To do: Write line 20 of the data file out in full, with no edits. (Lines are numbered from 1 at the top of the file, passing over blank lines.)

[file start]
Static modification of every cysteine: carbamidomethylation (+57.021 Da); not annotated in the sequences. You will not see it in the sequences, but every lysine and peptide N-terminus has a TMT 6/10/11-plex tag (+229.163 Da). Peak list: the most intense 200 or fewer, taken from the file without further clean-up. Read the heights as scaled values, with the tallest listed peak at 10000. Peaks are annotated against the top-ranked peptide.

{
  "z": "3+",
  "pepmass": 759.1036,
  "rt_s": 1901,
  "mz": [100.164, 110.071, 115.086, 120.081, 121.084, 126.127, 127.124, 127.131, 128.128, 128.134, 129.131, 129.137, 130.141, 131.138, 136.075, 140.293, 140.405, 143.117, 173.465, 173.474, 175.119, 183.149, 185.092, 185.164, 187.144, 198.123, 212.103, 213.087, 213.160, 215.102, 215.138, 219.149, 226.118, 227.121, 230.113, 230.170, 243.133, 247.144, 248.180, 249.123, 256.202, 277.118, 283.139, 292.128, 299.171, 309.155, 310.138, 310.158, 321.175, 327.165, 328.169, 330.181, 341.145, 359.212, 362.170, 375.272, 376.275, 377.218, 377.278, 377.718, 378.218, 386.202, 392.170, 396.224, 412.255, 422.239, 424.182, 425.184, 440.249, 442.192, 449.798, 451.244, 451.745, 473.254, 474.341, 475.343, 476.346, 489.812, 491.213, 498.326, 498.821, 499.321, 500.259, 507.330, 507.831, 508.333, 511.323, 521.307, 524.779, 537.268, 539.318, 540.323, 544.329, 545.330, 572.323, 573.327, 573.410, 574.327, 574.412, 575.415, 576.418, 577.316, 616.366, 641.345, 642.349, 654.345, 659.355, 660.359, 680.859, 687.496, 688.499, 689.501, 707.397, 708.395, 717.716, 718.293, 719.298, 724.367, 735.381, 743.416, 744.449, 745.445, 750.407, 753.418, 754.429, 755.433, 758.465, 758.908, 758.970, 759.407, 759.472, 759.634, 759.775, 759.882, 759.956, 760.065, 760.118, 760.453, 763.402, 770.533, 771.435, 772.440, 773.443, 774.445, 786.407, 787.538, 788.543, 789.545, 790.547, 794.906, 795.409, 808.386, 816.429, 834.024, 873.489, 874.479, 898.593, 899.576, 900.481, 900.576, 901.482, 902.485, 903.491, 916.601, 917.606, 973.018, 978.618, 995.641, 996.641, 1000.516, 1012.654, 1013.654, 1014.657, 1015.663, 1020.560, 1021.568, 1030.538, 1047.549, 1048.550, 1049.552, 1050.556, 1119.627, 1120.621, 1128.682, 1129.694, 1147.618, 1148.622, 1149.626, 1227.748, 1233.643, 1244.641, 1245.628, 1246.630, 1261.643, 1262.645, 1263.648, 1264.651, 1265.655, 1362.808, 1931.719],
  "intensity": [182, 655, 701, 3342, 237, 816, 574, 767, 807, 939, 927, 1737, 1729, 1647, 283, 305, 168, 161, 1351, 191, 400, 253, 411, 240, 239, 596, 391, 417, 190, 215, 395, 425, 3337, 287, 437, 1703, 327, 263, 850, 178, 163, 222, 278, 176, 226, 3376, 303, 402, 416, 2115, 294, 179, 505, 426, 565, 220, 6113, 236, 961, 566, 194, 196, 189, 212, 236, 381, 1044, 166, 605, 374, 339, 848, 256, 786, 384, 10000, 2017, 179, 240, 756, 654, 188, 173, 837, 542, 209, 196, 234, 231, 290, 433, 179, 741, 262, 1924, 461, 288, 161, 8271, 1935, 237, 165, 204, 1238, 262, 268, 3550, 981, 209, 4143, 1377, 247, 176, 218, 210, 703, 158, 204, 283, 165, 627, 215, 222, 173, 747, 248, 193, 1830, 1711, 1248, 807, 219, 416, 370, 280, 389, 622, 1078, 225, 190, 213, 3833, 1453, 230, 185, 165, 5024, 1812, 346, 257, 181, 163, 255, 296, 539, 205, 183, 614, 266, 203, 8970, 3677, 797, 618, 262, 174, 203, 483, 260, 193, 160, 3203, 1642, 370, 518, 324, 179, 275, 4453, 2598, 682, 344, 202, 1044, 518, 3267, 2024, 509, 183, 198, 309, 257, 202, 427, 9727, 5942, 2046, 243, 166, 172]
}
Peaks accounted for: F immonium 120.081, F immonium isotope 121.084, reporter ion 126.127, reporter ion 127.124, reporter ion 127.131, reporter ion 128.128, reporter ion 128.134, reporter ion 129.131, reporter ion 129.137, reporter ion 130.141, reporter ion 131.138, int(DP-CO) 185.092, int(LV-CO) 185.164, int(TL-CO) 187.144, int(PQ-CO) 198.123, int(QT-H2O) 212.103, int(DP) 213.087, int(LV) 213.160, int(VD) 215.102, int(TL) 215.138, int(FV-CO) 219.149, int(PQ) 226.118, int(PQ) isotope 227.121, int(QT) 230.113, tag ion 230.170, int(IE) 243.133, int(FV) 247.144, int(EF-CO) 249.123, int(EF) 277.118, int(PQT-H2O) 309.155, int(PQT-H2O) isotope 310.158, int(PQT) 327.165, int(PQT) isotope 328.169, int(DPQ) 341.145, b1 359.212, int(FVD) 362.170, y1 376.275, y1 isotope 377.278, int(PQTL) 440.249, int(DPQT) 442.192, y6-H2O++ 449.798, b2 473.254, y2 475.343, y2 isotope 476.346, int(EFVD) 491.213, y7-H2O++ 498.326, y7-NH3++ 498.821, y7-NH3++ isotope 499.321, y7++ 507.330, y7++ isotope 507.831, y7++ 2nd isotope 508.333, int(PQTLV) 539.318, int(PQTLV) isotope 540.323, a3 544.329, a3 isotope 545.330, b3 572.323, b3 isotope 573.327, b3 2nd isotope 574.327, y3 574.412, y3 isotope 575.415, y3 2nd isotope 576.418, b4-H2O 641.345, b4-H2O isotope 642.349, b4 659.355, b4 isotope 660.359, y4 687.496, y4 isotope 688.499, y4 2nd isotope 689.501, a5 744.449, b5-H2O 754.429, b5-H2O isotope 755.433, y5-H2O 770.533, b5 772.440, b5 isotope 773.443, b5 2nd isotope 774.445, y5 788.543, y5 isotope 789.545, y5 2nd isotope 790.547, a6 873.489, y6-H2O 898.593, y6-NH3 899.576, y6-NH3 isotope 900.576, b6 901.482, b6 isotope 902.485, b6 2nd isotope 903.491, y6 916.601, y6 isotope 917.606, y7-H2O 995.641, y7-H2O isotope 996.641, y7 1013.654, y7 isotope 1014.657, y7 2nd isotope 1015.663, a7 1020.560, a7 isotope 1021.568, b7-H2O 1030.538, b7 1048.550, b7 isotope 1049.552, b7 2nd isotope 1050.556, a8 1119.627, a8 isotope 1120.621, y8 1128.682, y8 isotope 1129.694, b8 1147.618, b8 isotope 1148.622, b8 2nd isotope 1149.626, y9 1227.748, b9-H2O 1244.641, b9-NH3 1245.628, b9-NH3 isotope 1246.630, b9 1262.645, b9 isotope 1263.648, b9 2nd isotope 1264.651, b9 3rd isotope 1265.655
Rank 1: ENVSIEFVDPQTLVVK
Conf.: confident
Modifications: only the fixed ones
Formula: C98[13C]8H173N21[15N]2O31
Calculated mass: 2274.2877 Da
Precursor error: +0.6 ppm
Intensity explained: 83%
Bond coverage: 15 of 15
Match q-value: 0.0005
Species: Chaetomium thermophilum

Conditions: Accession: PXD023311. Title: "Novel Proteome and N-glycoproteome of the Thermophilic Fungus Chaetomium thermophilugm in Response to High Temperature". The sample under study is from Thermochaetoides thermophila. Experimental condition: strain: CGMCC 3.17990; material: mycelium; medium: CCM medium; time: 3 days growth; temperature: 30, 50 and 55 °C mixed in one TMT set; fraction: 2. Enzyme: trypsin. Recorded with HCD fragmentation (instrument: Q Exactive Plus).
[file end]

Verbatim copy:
Conditions: Accession: PXD023311. Title: "Novel Proteome and N-glycoproteome of the Thermophilic Fungus Chaetomium thermophilugm in Response to High Temperature". The sample under study is from Thermochaetoides thermophila. Experimental condition: strain: CGMCC 3.17990; material: mycelium; medium: CCM medium; time: 3 days growth; temperature: 30, 50 and 55 °C mixed in one TMT set; fraction: 2. Enzyme: trypsin. Recorded with HCD fragmentation (instrument: Q Exactive Plus).